Miss Porter's slang and jargon

  • Ancient - Alumna
  • Big-D - Formal Dress
  • Congo - Congregational Church used as a meeting house
  • Daisy - Daisy Cafe
  • Day Studs - Day Students
  • Little-D - Semi-Formal Dress
  • Milk Lunch - Morning Break
  • The Keepers - Keepers of Tradition (Once known as the "Terrible Ten;" reinstated as "The Oprishniki," changed to "Keepers" in 2005)
  • P.C. - Physical Conditioning Sports Class
  • Prescott - Visiting Speaker Program sponsored by The Prescott Fund
  • Salma - Salmagundy, School Newspaper
  • Sit-Down Dinner - Semi-Formal Dinner
  • Traditions - Events designed to welcome students and bring them into the community and to bid seniors farewell as they leave Miss Porter's
  • Old Girl - Students that have attended the school for more than 1 year
  • New Girl - Students that have attended the school for less than 1 year
  • K-Telle - Crazy dress, including as many bright colors, sequins, and bold patterns mixed together as possible - an element of tradition.
  • Haggis Baggis-School magazine that features artworks of the students such as fiction stories and paintings.
  • Wilkie Bilkie-Similar to a prescott, an annual school gathering where an artist comes to speak to the students.
  • The Nonie-The area outside the theater where school dances were formally held (They are now held in the gym)
  • Olin-The Science, Math, and Arts building

Miss Porter's in fiction

  • In the movie Holiday, the lead female, played by Katherine Hepburn, went to Miss Porter's.
  • In the movie Mona Lisa Smile, the record for Joan (played by Julia Stiles) shows that she attended Miss Porter's though the record incorrectly locates the School in Pennsylvania.
  • In the movie, The Skulls, the lead female went to Miss Porter's.
  • In the musical Rent, one of the leads, Harvard-educated lesbian lawyer Joanne, attended and learned to tango with the French ambassador's daughter in her dorm room at Miss Porter's.
  • In the television show Buffy the Vampire Slayer, when Buffy's mother thinks it would be best to send Buffy away to school, she picks up an application to Miss Porter's. Buffy incorrectly believes it is a Catholic girls school.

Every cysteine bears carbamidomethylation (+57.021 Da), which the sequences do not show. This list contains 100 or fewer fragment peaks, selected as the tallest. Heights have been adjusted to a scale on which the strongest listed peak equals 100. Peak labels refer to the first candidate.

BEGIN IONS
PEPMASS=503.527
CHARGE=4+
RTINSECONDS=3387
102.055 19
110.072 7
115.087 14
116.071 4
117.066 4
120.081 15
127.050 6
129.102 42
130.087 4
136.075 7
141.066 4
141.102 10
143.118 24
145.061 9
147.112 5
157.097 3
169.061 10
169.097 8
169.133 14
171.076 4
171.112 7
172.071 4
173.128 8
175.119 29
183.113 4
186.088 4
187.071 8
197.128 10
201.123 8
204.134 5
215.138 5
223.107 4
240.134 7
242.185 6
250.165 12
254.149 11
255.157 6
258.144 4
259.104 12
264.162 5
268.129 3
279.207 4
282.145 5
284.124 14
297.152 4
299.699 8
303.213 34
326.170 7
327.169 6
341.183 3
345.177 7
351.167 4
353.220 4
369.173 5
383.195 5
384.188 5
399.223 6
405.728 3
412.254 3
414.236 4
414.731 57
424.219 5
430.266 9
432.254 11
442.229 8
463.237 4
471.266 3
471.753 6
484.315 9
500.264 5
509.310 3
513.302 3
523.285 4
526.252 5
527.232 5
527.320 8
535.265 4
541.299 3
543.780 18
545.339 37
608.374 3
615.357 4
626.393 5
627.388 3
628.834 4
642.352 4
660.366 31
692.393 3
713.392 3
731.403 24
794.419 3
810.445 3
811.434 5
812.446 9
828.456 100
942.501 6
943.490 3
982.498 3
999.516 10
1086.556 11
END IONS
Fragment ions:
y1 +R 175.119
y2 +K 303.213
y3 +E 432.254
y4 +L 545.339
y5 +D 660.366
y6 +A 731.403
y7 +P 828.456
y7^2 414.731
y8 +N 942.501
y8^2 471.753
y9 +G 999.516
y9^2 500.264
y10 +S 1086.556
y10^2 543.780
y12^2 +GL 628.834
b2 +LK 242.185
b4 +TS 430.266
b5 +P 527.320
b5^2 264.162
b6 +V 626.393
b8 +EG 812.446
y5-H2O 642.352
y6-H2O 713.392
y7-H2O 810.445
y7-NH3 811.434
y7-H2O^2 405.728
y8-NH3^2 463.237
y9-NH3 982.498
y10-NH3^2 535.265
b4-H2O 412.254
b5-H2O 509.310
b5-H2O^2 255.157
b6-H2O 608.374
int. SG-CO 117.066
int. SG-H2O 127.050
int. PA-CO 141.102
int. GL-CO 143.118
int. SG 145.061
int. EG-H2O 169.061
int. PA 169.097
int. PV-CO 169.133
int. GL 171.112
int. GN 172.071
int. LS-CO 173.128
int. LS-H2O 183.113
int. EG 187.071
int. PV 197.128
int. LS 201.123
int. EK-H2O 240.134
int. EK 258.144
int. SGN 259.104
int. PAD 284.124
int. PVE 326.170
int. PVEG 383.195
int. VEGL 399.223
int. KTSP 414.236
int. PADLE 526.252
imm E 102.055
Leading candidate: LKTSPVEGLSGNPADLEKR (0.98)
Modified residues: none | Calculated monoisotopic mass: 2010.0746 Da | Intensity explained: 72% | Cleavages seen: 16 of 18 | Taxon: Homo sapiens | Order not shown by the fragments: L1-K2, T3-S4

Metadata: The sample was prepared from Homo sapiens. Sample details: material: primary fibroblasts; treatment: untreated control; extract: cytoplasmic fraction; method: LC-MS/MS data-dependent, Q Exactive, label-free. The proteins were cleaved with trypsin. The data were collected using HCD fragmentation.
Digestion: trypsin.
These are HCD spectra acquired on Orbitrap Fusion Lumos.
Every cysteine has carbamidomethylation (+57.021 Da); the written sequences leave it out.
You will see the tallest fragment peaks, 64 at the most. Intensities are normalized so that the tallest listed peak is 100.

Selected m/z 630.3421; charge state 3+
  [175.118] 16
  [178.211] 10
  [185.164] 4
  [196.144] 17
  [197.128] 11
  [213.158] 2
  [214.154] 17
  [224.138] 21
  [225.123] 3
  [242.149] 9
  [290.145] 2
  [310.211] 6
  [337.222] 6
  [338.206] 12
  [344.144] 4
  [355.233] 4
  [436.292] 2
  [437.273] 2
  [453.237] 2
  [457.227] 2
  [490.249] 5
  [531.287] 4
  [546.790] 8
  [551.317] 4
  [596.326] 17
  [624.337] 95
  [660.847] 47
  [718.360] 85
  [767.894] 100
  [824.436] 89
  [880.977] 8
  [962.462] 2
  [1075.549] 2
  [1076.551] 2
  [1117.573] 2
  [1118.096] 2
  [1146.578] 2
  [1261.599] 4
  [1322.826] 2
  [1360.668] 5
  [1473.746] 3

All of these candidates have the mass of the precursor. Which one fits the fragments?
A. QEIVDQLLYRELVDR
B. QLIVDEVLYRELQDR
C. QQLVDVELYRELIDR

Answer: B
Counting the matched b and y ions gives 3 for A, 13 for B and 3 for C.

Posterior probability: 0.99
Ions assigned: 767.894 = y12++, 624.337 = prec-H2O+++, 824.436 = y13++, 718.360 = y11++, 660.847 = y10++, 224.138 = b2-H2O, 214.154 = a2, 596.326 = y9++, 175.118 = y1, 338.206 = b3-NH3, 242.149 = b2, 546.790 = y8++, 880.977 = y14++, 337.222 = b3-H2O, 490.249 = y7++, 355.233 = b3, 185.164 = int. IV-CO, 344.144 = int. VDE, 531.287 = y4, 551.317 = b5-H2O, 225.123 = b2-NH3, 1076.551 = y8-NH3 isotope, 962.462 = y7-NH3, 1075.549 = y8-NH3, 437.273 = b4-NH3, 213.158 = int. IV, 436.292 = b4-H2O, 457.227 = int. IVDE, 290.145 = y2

• In the television series Dynasty Blake Carrington's headstrong daughter Fallon Carrington (Pamela Sue Martin) is a graduate of Miss Porter's.

Holiday is a 1938 remake of the 1930 film of the same name—a romantic comedy which tells the story of a playboy who is torn between his free-thinking lifestyle and the tradition of his wealthy fiancées family. ... Mona Lisa Smile is a 2003 film that was produced by Revolution Studios and Columbia Pictures, directed by Mike Newell, written by Lawrence Konner and Mark Rosenthal, and starring Julia Roberts, Maggie Gyllenhaal, Kirsten Dunst, and Julia Stiles. ... Julia OHara Stiles (born March 28, 1981) is an American stage and screen actress. ... The Skulls was a 2000 film starring Joshua Jackson, Paul Walker, and Leslie Bibb; and directed by Rob Cohen. ... Rent is an American Tony Award- and Pulitzer Prize-winning rock musical, with music and lyrics by Jonathan Larson. ... Harvard University is a private university in Cambridge, Massachusetts, USA, and a member of the Ivy League. ... For other uses, see Buffy the Vampire Slayer (disambiguation). ... Dynasty was an American primetime television soap opera that aired on ABC from January 12, 1981 to May 10, 1989. ... Pamela Sue Martin - Wikipedia, the free encyclopedia /**/ @import /skins-1. ...

External links


  Results from FactBites:
 
Miss Porter's School - Student Review #1 (1450 words)
Though Miss Porters is sometimes thought of as an upper class school in which girls learn manners and such, Miss Porters is very diverse and the school does not focus on making young women be "perfect." Instead, it teaches the importance of being a part of a working community.
Miss Porter's school has outstanding art teachers who push you to be creative and take advantage of the beautiful campus and see everything through an artist's eye.
Miss Porters students create clubs that are mostly all approved and set to work as soon as possible.
  More results at FactBites »